This Government have put in place an industrial strategy that will work for all people in every corner of the UK. Wales is home to world-leading sectors, be it compound semi-conductors in Cardiff, agri-tech in Aberystwyth or advanced manufacturing in Deeside. We are committed to building on our strengths to create an economy where everyone can share the benefits of our economic success.
One of the most important themes of the Government’s industrial strategy is the determination to ensure that all nations and regions of the UK can benefit from economic prosperity. An important aspect of that is science and research, which I hope the Minister will agree offers real potential for businesses in Wales to prosper and create jobs.
What representations has the Minister made to his Government about placing steel at the heart of their industrial strategy, and how will the UK Government support the innovative products and projects coming out of Swansea University that will future-proof steel making for many generations?
As my right hon. Friend the Secretary of State has stated, he recently met the trade unions in relation to the steel sector, and one of my first visits as a Minister was to the Tata plant in Deeside, so we understand the importance of steel to Wales. This Government have been unyielding in our support for the steel industry in Wales, and that will continue.
The UK has lacked a strategic approach to industrial policy for many years, and Wales has suffered as a result. What specific measures in the Government’s industrial strategy will be brought in to help Wales?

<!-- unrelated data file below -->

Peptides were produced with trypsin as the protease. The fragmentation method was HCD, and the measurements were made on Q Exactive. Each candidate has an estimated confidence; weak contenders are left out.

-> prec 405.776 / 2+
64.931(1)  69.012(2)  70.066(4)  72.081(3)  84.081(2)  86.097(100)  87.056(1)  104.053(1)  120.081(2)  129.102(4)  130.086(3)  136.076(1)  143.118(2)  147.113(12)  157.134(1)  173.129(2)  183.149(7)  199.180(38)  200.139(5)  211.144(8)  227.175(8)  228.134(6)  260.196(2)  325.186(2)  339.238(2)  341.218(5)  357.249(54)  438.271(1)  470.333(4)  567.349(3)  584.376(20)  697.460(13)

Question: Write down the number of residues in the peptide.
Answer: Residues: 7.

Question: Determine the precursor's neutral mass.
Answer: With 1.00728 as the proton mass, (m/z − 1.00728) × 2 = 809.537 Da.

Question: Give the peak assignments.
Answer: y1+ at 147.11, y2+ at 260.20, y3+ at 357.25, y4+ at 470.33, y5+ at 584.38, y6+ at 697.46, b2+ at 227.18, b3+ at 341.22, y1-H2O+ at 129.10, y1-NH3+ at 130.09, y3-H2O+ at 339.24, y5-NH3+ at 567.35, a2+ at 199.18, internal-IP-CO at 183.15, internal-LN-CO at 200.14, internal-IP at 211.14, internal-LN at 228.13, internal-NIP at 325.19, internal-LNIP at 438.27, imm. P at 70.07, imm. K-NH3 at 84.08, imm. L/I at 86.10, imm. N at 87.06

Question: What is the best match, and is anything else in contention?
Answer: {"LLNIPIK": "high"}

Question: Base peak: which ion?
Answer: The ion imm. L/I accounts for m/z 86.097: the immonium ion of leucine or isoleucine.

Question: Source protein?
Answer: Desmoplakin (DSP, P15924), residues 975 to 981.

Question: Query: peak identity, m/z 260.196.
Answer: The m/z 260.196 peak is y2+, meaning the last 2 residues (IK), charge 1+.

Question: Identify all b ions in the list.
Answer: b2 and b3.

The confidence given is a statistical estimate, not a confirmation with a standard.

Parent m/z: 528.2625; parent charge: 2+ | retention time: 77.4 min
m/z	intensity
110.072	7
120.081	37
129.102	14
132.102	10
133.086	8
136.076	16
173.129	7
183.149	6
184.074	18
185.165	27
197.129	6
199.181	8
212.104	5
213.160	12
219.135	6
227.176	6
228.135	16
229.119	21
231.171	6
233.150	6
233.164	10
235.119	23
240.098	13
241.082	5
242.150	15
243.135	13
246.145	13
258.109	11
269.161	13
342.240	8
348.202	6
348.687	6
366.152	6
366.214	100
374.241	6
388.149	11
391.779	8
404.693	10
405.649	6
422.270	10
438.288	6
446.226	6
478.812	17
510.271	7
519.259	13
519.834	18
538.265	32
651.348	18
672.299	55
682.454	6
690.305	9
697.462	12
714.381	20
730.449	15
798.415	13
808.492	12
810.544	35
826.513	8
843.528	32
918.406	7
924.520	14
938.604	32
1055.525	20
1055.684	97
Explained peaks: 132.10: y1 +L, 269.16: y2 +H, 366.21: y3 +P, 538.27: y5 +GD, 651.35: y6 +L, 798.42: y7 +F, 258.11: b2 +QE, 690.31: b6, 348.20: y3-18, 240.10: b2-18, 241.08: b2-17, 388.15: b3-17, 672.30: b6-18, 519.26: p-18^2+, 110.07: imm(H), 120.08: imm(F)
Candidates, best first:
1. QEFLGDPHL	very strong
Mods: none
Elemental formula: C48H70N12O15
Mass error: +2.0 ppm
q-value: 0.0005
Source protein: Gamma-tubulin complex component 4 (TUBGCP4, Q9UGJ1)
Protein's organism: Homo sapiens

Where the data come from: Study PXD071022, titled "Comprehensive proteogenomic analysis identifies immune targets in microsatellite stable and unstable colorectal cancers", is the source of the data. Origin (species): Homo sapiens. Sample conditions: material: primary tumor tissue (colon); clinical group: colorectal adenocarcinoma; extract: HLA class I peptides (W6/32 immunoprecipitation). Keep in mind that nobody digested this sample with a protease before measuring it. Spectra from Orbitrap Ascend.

It is very important to state that the industrial strategy in a Welsh context must be a partnership between the two Governments that Wales has—we have the UK Government and the Welsh Government—and Wales will succeed and prosper if those two Governments work together. I am glad to be able to say to the hon. Lady that in relation to skills for the energy sector, support for the car manufacturing sector and support for the steel sector, the two Governments are working together to ensure the best for Wales in terms of industrial strategy and developing new opportunities for the people of Wales.
As the Minister has said, we have many important employers on Deeside—Airbus, Tata, Toyota—but we also have many companies in the supply chain that are very important. We must not only keep those companies post-Brexit, but encourage more to come in.
I agree entirely with the hon. Gentleman. Deeside is a great success story for the UK economy, not just for the Welsh economy. He is absolutely right that we need to build on that success by drawing in more investment, and that is why the Secretary of State and I will be holding a summit with the Department for International Trade in Wales in the very near future.
One of the biggest infrastructure projects we are about to engage in is the restoration and renewal of the Palace of Westminster. Will the Minister make sure that this is part of an industrial strategy for Wales? We do not have enough people in this country to complete the work, and we need academies in every constituency in the land to give young people the skills they need to work in this building.
I will obviously not comment on the issue of the refurbishment of the Palace, but I agree entirely with the hon. Gentleman about the importance of getting skills that are relevant to the fabric of buildings in Wales, historic buildings especially. I pay tribute to Coleg Llandrillo Menai, which is doing exactly that—training young people not just in building skills, but in traditional building skills as well.